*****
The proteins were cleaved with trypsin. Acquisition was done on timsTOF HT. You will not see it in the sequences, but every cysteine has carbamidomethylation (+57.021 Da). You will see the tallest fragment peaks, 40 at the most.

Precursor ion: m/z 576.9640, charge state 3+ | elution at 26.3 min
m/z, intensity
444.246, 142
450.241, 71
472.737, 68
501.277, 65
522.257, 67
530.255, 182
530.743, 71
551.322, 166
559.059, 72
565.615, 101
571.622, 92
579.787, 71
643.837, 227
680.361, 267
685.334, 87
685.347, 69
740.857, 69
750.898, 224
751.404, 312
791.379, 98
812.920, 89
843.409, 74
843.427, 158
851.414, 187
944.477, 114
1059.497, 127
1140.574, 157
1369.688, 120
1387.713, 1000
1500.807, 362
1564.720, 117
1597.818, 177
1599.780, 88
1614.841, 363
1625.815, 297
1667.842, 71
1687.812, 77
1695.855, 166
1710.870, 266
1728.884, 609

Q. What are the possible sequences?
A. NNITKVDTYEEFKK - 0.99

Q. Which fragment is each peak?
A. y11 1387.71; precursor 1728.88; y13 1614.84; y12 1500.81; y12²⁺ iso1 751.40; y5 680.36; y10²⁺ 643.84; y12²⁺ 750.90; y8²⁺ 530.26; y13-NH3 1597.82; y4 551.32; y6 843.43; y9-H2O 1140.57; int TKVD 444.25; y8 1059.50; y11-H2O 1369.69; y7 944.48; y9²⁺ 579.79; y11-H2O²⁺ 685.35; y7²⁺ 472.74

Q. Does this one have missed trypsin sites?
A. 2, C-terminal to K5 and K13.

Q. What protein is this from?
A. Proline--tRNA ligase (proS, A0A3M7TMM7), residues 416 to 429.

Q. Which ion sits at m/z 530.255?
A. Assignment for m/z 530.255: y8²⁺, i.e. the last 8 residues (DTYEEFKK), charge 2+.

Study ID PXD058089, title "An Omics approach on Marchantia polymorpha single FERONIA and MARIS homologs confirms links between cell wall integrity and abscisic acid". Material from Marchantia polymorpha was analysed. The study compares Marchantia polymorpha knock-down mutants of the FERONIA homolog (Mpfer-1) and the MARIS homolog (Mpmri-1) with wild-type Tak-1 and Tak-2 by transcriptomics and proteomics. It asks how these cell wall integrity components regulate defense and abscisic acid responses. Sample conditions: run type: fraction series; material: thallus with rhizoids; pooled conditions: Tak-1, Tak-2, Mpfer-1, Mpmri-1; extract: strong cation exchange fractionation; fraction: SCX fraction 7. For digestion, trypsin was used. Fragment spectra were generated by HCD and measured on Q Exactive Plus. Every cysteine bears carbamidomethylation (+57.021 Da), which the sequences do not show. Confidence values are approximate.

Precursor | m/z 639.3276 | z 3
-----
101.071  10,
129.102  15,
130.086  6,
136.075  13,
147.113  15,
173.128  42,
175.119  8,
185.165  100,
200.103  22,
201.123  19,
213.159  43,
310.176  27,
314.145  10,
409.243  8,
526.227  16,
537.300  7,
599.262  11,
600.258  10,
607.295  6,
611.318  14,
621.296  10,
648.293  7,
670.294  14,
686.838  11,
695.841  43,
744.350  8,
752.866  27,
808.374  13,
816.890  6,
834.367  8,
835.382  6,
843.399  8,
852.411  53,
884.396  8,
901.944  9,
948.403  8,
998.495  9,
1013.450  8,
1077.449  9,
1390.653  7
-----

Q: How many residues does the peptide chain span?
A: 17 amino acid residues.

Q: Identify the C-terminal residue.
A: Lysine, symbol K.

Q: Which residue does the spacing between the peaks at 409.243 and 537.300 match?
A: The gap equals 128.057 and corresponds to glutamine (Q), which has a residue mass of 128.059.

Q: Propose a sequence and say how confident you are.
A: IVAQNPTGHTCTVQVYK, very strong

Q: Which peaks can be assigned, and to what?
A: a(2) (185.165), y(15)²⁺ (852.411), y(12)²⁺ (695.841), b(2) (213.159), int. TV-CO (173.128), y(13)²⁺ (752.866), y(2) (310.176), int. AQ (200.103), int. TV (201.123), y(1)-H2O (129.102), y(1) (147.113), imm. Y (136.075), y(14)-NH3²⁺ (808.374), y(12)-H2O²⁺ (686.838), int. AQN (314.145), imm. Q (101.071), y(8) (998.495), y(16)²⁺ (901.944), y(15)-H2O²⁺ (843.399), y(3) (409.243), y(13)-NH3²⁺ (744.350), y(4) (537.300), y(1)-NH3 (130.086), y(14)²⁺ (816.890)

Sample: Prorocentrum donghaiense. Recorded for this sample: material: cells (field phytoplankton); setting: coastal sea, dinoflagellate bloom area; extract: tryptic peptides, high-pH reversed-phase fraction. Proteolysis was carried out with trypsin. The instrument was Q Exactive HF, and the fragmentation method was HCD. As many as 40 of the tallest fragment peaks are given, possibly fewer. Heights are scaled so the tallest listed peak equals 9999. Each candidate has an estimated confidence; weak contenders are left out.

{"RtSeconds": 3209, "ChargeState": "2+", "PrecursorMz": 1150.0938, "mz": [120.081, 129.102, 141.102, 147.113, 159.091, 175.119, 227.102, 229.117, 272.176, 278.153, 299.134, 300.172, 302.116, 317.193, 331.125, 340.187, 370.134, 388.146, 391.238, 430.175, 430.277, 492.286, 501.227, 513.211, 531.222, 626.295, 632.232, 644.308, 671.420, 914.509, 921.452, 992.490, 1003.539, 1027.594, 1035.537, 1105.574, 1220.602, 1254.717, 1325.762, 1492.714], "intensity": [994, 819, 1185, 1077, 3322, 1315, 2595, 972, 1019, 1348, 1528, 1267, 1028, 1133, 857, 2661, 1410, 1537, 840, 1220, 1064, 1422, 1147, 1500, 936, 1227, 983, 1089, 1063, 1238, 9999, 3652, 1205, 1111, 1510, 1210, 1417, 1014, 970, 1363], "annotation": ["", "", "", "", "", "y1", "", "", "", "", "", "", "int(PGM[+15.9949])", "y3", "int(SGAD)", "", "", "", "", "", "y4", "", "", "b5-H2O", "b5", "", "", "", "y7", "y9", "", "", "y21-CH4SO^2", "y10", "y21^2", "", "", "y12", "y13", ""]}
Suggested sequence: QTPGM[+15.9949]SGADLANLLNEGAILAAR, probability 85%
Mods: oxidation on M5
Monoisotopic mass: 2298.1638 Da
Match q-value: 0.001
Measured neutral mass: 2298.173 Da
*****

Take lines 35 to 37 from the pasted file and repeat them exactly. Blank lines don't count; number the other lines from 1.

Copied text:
1597.818, 177
1599.780, 88
1614.841, 363